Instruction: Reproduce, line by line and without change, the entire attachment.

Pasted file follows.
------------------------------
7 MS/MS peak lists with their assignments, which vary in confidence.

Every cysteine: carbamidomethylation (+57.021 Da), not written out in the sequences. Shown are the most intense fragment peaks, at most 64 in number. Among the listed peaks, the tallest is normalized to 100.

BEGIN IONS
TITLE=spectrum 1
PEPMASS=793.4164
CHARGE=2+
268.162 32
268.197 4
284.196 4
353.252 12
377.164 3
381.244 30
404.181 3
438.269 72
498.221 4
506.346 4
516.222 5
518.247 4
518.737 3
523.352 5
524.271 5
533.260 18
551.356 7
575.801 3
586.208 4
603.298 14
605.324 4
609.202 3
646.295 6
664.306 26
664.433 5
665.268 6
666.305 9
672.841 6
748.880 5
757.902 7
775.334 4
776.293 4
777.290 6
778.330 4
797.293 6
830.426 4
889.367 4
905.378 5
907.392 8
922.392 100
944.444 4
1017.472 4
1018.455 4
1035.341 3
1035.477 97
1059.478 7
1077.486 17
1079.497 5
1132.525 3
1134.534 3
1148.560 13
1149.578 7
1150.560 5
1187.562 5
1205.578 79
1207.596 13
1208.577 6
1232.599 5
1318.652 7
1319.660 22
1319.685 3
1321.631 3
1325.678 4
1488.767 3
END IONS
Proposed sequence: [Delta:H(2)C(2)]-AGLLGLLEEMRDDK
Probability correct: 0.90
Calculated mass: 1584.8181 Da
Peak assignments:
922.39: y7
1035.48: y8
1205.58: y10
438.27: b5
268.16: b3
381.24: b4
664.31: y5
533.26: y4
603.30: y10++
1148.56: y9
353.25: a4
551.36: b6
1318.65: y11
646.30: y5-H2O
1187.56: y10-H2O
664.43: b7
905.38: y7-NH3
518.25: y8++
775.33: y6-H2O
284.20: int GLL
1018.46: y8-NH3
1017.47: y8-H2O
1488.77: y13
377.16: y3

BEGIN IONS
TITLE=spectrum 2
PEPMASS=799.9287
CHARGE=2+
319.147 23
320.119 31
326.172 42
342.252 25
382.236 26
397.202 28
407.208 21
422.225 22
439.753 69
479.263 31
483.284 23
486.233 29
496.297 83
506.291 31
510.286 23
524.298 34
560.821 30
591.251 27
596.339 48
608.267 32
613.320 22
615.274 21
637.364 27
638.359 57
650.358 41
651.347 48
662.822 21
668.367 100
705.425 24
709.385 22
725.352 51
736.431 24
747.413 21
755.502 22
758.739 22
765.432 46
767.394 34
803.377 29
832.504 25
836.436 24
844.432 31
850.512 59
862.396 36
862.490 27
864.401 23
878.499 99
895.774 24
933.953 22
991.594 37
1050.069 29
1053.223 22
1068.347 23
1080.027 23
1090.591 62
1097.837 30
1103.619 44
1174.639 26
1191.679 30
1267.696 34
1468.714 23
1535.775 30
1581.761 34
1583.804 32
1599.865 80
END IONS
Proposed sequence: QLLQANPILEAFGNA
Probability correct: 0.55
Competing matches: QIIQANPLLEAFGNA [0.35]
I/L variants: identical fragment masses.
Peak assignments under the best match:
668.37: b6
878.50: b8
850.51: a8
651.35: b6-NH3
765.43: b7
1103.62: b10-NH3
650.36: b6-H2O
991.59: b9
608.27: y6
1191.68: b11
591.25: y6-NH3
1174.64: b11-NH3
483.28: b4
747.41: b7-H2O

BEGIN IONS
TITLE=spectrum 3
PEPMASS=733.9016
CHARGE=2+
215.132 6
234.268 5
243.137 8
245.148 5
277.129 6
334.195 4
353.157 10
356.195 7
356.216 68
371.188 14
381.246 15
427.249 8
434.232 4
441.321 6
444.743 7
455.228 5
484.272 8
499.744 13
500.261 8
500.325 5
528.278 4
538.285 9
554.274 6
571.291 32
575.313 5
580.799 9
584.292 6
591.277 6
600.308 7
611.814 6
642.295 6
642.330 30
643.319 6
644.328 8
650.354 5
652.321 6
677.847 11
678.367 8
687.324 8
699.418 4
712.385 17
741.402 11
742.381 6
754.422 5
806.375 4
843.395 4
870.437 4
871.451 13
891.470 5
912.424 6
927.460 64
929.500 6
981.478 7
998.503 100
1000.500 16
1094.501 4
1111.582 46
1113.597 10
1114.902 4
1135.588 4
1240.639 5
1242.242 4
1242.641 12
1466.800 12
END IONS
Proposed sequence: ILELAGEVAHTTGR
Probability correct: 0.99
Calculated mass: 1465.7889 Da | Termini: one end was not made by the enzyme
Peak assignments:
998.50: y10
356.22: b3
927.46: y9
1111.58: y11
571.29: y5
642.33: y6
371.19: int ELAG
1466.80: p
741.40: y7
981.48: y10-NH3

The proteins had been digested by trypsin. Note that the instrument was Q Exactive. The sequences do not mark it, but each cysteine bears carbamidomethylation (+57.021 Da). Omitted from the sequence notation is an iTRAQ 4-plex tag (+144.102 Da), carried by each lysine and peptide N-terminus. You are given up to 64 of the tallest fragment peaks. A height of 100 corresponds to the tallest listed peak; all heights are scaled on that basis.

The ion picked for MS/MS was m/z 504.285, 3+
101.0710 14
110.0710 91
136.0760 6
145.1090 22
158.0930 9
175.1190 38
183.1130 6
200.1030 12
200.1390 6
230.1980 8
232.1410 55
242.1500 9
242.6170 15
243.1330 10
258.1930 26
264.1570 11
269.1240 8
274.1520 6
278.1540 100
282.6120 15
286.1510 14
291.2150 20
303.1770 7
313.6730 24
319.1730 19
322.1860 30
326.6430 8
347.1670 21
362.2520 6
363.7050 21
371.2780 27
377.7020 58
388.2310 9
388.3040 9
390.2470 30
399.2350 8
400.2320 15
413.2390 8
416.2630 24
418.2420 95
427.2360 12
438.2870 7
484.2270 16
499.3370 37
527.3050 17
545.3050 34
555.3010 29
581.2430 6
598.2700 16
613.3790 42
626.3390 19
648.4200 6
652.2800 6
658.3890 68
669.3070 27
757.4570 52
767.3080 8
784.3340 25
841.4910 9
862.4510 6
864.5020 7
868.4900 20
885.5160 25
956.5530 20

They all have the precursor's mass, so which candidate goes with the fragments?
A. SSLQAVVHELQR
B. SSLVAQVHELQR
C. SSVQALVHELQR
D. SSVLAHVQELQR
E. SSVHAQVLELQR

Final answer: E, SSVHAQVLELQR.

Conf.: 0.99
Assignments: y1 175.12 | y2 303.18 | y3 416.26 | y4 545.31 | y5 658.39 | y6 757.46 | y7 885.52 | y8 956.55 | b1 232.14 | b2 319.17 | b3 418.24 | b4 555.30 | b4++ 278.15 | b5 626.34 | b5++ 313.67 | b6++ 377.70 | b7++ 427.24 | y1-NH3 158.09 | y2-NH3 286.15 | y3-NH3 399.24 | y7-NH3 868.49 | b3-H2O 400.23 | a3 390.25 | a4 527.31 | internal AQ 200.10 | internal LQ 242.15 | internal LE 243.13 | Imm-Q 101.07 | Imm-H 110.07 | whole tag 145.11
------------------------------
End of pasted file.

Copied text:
7 MS/MS peak lists with their assignments, which vary in confidence.

Every cysteine: carbamidomethylation (+57.021 Da), not written out in the sequences. Shown are the most intense fragment peaks, at most 64 in number. Among the listed peaks, the tallest is normalized to 100.

BEGIN IONS
TITLE=spectrum 1
PEPMASS=793.4164
CHARGE=2+
268.162 32
268.197 4
284.196 4
353.252 12
377.164 3
381.244 30
404.181 3
438.269 72
498.221 4
506.346 4
516.222 5
518.247 4
518.737 3
523.352 5
524.271 5
533.260 18
551.356 7
575.801 3
586.208 4
603.298 14
605.324 4
609.202 3
646.295 6
664.306 26
664.433 5
665.268 6
666.305 9
672.841 6
748.880 5
757.902 7
775.334 4
776.293 4
777.290 6
778.330 4
797.293 6
830.426 4
889.367 4
905.378 5
907.392 8
922.392 100
944.444 4
1017.472 4
1018.455 4
1035.341 3
1035.477 97
1059.478 7
1077.486 17
1079.497 5
1132.525 3
1134.534 3
1148.560 13
1149.578 7
1150.560 5
1187.562 5
1205.578 79
1207.596 13
1208.577 6
1232.599 5
1318.652 7
1319.660 22
1319.685 3
1321.631 3
1325.678 4
1488.767 3
END IONS
Proposed sequence: [Delta:H(2)C(2)]-AGLLGLLEEMRDDK
Probability correct: 0.90
Calculated mass: 1584.8181 Da
Peak assignments:
922.39: y7
1035.48: y8
1205.58: y10
438.27: b5
268.16: b3
381.24: b4
664.31: y5
533.26: y4
603.30: y10++
1148.56: y9
353.25: a4
551.36: b6
1318.65: y11
646.30: y5-H2O
1187.56: y10-H2O
664.43: b7
905.38: y7-NH3
518.25: y8++
775.33: y6-H2O
284.20: int GLL
1018.46: y8-NH3
1017.47: y8-H2O
1488.77: y13
377.16: y3

BEGIN IONS
TITLE=spectrum 2
PEPMASS=799.9287
CHARGE=2+
319.147 23
320.119 31
326.172 42
342.252 25
382.236 26
397.202 28
407.208 21
422.225 22
439.753 69
479.263 31
483.284 23
486.233 29
496.297 83
506.291 31
510.286 23
524.298 34
560.821 30
591.251 27
596.339 48
608.267 32
613.320 22
615.274 21
637.364 27
638.359 57
650.358 41
651.347 48
662.822 21
668.367 100
705.425 24
709.385 22
725.352 51
736.431 24
747.413 21
755.502 22
758.739 22
765.432 46
767.394 34
803.377 29
832.504 25
836.436 24
844.432 31
850.512 59
862.396 36
862.490 27
864.401 23
878.499 99
895.774 24
933.953 22
991.594 37
1050.069 29
1053.223 22
1068.347 23
1080.027 23
1090.591 62
1097.837 30
1103.619 44
1174.639 26
1191.679 30
1267.696 34
1468.714 23
1535.775 30
1581.761 34
1583.804 32
1599.865 80
END IONS
Proposed sequence: QLLQANPILEAFGNA
Probability correct: 0.55
Competing matches: QIIQANPLLEAFGNA [0.35]
I/L variants: identical fragment masses.
Peak assignments under the best match:
668.37: b6
878.50: b8
850.51: a8
651.35: b6-NH3
765.43: b7
1103.62: b10-NH3
650.36: b6-H2O
991.59: b9
608.27: y6
1191.68: b11
591.25: y6-NH3
1174.64: b11-NH3
483.28: b4
747.41: b7-H2O

BEGIN IONS
TITLE=spectrum 3
PEPMASS=733.9016
CHARGE=2+
215.132 6
234.268 5
243.137 8
245.148 5
277.129 6
334.195 4
353.157 10
356.195 7
356.216 68
371.188 14
381.246 15
427.249 8
434.232 4
441.321 6
444.743 7
455.228 5
484.272 8
499.744 13
500.261 8
500.325 5
528.278 4
538.285 9
554.274 6
571.291 32
575.313 5
580.799 9
584.292 6
591.277 6
600.308 7
611.814 6
642.295 6
642.330 30
643.319 6
644.328 8
650.354 5
652.321 6
677.847 11
678.367 8
687.324 8
699.418 4
712.385 17
741.402 11
742.381 6
754.422 5
806.375 4
843.395 4
870.437 4
871.451 13
891.470 5
912.424 6
927.460 64
929.500 6
981.478 7
998.503 100
1000.500 16
1094.501 4
1111.582 46
1113.597 10
1114.902 4
1135.588 4
1240.639 5
1242.242 4
1242.641 12
1466.800 12
END IONS
Proposed sequence: ILELAGEVAHTTGR
Probability correct: 0.99
Calculated mass: 1465.7889 Da | Termini: one end was not made by the enzyme
Peak assignments:
998.50: y10
356.22: b3
927.46: y9
1111.58: y11
571.29: y5
642.33: y6
371.19: int ELAG
1466.80: p
741.40: y7
981.48: y10-NH3

The proteins had been digested by trypsin. Note that the instrument was Q Exactive. The sequences do not mark it, but each cysteine bears carbamidomethylation (+57.021 Da). Omitted from the sequence notation is an iTRAQ 4-plex tag (+144.102 Da), carried by each lysine and peptide N-terminus. You are given up to 64 of the tallest fragment peaks. A height of 100 corresponds to the tallest listed peak; all heights are scaled on that basis.

The ion picked for MS/MS was m/z 504.285, 3+
101.0710 14
110.0710 91
136.0760 6
145.1090 22
158.0930 9
175.1190 38
183.1130 6
200.1030 12
200.1390 6
230.1980 8
232.1410 55
242.1500 9
242.6170 15
243.1330 10
258.1930 26
264.1570 11
269.1240 8
274.1520 6
278.1540 100
282.6120 15
286.1510 14
291.2150 20
303.1770 7
313.6730 24
319.1730 19
322.1860 30
326.6430 8
347.1670 21
362.2520 6
363.7050 21
371.2780 27
377.7020 58
388.2310 9
388.3040 9
390.2470 30
399.2350 8
400.2320 15
413.2390 8
416.2630 24
418.2420 95
427.2360 12
438.2870 7
484.2270 16
499.3370 37
527.3050 17
545.3050 34
555.3010 29
581.2430 6
598.2700 16
613.3790 42
626.3390 19
648.4200 6
652.2800 6
658.3890 68
669.3070 27
757.4570 52
767.3080 8
784.3340 25
841.4910 9
862.4510 6
864.5020 7
868.4900 20
885.5160 25
956.5530 20

They all have the precursor's mass, so which candidate goes with the fragments?
A. SSLQAVVHELQR
B. SSLVAQVHELQR
C. SSVQALVHELQR
D. SSVLAHVQELQR
E. SSVHAQVLELQR

Final answer: E, SSVHAQVLELQR.

Conf.: 0.99
Assignments: y1 175.12 | y2 303.18 | y3 416.26 | y4 545.31 | y5 658.39 | y6 757.46 | y7 885.52 | y8 956.55 | b1 232.14 | b2 319.17 | b3 418.24 | b4 555.30 | b4++ 278.15 | b5 626.34 | b5++ 313.67 | b6++ 377.70 | b7++ 427.24 | y1-NH3 158.09 | y2-NH3 286.15 | y3-NH3 399.24 | y7-NH3 868.49 | b3-H2O 400.23 | a3 390.25 | a4 527.31 | internal AQ 200.10 | internal LQ 242.15 | internal LE 243.13 | Imm-Q 101.07 | Imm-H 110.07 | whole tag 145.11